A request to increase prices at Polynesian Spa has been put off - with Rotorua Lakes Council asking for more information before it makes a final decision.
The spa's management had asked for a price increase to help re-coup a recent $2 million investment.
Any increase in charges must be approved by the council, as it owns the lease over the land the spa is on.
In a somewhat disjointed meeting of the council's Strategy, Policy and Finance committee yesterday councillors held the discussion behind closed doors to allow the spa's accountant to reveal commercially sensitive information.
After the meeting, councillor Charles Sturt told the Rotorua Daily Post the council had decided not to grant the spa owner's request to increase charges for both locals and visitors, instead asking them for more information.
The price increase would be re-debated at the next committee meeting in August, Mr Sturt said.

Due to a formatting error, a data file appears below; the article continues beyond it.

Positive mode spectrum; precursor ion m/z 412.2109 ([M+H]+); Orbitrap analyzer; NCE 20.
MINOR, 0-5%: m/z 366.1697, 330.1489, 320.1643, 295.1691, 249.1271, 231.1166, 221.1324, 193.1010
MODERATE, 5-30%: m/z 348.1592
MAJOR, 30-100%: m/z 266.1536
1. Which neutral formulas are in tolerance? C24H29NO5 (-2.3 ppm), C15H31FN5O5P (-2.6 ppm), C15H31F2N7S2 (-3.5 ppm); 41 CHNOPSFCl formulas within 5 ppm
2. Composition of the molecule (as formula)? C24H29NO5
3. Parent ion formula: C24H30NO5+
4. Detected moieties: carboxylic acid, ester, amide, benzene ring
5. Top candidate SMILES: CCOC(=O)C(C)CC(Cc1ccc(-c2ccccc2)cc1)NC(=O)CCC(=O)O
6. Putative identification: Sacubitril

During the meeting the council's chief executive Geoff Williams defended the decision to discuss the issue confidentially.
"The information intended to be provided today, the financial information that backs up the recommended changes, some of it is confidential to the operator and they won't be able to provide that to you in a public session.
"More importantly...there is the potential for an unintended impact on the reputation of the Poly Spa of a public debate on a proposal for an increase in price that may leave the council exposed if it is later observed the reputation damage resulted in a financial loss for the organisation," Mr Williams said.
"I can clearly see we are jumping the gun," meeting chairwoman Merepeka Raukawa-Tait said.
But, councillors Mike McVicker, Charles Sturt and Glenys Searancke said they did not think it should be discussed confidentially.
They said there was nothing commercially sensitive in the agenda item and the spa had no competition in the city that would cause it any concern.
However, Te Tatau o Te Arawa Board representative Ana Morrison said she had a long list of questions she would like to ask and it would be best to do that privately.
"It would be prudent to get full disclosure...it's safer for the business of the Polynesian pools," she said.